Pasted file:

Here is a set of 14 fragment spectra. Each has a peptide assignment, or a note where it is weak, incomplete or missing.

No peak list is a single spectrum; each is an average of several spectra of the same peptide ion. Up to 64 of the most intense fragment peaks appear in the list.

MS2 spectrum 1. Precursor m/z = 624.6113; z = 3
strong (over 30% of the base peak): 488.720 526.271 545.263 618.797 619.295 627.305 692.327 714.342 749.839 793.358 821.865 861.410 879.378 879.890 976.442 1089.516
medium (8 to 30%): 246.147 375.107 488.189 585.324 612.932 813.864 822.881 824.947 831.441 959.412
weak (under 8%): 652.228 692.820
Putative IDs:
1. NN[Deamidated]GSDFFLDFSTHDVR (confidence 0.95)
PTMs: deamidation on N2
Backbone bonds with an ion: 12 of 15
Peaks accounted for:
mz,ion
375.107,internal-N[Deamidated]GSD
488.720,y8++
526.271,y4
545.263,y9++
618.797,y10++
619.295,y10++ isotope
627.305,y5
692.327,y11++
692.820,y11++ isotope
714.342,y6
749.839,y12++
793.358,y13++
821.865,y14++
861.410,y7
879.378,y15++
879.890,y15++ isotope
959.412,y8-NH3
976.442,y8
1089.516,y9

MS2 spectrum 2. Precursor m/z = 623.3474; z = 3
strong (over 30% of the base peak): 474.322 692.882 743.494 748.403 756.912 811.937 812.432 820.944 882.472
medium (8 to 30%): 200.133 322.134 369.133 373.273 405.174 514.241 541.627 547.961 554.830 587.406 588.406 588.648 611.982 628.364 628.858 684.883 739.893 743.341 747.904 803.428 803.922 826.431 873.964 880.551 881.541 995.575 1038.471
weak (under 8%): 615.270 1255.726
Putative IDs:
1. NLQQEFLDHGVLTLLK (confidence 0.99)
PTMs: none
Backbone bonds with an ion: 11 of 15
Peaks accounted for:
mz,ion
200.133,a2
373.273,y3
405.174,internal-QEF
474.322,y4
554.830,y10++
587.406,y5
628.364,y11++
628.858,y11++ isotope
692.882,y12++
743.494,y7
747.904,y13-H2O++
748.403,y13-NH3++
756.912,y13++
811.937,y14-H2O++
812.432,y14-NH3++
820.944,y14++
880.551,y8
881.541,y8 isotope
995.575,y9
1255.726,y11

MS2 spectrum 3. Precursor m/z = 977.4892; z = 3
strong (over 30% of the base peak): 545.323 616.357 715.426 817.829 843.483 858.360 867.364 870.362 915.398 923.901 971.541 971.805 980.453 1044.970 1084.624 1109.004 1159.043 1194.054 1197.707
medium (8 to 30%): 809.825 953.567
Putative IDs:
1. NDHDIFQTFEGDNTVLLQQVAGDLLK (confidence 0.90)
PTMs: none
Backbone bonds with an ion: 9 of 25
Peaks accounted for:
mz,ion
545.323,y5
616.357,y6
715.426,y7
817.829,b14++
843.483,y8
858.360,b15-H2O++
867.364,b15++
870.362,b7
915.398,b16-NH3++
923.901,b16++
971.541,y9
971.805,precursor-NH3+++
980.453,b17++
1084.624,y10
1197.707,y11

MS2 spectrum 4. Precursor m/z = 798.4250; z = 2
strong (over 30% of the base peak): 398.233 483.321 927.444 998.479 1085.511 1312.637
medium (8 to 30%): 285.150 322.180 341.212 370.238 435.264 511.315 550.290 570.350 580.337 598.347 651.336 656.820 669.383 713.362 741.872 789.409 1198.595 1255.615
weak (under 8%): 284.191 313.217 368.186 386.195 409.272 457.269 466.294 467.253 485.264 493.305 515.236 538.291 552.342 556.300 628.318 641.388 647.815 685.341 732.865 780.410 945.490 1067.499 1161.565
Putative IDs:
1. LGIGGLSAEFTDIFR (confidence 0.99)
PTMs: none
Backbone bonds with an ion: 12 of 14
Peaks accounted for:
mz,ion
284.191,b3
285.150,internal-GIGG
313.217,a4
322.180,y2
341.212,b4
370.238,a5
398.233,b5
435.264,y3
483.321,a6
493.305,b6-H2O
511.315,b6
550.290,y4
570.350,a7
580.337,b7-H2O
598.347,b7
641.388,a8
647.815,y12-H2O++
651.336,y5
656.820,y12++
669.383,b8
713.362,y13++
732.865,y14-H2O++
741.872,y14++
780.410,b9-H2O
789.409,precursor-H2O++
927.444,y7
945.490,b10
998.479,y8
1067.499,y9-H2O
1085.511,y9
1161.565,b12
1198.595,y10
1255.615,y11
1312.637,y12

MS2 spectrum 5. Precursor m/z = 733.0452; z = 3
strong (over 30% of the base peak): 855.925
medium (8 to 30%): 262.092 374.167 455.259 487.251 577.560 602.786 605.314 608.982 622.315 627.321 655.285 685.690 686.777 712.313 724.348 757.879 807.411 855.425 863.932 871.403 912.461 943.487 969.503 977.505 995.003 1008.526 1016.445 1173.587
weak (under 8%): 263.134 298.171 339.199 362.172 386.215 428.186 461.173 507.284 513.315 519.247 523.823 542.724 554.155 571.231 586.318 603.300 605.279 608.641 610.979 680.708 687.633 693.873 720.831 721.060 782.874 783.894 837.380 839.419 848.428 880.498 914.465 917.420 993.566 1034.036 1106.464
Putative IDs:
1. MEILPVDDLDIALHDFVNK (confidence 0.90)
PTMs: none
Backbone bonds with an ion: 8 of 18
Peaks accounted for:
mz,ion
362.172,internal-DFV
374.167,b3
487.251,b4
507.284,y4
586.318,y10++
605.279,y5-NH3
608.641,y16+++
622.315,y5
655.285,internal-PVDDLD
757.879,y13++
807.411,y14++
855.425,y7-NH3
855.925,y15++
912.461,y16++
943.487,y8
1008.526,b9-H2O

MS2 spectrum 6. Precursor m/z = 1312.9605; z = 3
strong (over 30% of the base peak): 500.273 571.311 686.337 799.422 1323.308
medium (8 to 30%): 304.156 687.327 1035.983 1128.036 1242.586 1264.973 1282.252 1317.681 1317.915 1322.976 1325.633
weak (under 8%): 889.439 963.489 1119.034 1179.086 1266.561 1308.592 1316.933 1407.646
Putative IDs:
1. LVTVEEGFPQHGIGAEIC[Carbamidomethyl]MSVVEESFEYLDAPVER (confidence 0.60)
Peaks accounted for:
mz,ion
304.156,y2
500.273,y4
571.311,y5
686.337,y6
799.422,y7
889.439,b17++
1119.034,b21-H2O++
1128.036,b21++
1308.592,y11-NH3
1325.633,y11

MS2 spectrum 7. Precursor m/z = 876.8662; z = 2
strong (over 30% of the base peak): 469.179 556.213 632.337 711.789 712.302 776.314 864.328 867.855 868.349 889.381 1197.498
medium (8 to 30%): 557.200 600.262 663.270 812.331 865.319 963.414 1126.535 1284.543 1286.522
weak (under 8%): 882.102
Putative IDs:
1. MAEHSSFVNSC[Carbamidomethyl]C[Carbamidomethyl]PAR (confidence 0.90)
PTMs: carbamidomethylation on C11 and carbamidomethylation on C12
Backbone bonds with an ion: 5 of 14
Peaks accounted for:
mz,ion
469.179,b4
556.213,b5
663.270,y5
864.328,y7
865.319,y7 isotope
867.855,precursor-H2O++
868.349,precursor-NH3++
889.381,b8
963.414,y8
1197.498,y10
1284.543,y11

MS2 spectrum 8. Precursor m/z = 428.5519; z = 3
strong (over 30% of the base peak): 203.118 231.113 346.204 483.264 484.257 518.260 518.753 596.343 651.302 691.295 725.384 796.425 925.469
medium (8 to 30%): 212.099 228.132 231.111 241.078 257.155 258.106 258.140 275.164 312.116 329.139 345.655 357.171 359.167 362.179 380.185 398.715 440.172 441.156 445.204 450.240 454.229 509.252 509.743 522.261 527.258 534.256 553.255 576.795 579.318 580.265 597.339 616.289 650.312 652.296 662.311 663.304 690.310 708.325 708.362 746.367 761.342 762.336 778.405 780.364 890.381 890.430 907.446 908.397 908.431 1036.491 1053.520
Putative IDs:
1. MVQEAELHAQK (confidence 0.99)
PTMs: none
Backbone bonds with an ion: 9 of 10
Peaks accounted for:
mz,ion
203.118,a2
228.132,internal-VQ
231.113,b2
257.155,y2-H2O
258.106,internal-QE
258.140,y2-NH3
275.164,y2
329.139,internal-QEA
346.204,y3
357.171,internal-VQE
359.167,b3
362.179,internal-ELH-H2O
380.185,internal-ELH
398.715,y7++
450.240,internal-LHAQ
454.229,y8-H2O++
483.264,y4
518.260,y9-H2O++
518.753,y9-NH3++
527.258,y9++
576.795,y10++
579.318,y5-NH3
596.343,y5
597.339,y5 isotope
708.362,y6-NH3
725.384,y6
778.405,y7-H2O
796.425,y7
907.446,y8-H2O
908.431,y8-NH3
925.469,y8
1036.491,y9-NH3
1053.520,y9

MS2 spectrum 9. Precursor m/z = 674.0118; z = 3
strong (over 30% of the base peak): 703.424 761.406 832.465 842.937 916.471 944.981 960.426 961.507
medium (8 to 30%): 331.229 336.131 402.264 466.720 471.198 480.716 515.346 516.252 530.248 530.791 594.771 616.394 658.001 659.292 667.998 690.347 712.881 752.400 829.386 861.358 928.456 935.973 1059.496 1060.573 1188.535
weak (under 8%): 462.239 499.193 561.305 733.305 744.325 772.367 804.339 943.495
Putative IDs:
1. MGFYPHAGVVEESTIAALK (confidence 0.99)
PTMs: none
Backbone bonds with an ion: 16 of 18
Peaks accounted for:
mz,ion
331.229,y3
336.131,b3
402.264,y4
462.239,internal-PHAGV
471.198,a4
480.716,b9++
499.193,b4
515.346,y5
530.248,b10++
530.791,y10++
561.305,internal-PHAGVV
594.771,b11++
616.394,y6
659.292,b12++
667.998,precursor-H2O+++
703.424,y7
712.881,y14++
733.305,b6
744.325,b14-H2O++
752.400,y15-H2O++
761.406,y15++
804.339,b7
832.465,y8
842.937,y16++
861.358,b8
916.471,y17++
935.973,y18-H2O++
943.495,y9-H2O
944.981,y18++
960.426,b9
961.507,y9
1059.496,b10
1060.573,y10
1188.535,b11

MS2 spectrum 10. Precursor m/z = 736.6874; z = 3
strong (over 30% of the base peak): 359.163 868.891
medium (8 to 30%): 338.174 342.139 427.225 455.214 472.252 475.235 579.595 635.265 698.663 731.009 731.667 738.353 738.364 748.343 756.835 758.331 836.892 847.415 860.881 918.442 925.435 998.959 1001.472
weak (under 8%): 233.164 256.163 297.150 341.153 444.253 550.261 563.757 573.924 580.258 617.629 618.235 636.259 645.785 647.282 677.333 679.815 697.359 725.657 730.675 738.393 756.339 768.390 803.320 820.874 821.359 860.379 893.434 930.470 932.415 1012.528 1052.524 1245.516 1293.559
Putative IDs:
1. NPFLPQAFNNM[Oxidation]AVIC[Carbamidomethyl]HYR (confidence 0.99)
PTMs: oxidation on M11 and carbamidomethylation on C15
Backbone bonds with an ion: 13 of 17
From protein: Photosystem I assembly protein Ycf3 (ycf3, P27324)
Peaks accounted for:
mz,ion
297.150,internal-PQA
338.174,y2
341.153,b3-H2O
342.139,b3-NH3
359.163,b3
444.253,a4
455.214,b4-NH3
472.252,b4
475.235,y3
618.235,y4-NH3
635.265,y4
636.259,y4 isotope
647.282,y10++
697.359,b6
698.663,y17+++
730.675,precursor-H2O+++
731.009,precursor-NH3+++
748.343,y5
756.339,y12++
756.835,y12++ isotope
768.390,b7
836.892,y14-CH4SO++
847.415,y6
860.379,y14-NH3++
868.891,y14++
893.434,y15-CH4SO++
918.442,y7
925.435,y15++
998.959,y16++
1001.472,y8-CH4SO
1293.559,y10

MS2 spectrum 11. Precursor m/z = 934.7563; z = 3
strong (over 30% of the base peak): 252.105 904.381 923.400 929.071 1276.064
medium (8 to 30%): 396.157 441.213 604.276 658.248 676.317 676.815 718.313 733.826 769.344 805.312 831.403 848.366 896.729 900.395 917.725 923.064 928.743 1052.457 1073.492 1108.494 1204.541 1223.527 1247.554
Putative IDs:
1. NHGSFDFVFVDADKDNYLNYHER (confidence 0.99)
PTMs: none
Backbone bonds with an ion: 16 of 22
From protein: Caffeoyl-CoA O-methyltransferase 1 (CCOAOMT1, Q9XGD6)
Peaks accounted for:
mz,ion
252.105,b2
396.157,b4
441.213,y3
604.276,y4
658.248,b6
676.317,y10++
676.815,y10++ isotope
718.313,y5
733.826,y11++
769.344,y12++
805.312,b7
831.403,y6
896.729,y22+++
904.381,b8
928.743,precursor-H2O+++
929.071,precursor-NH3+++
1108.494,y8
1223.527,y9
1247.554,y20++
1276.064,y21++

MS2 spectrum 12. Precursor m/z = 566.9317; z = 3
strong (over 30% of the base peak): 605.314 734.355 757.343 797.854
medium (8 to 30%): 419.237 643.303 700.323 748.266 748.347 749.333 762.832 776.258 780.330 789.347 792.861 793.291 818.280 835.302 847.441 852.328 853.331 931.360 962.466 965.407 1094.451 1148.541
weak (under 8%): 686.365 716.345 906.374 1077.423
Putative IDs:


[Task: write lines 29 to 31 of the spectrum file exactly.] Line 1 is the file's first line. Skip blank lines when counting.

959.412,y8-NH3
976.442,y8
1089.516,y9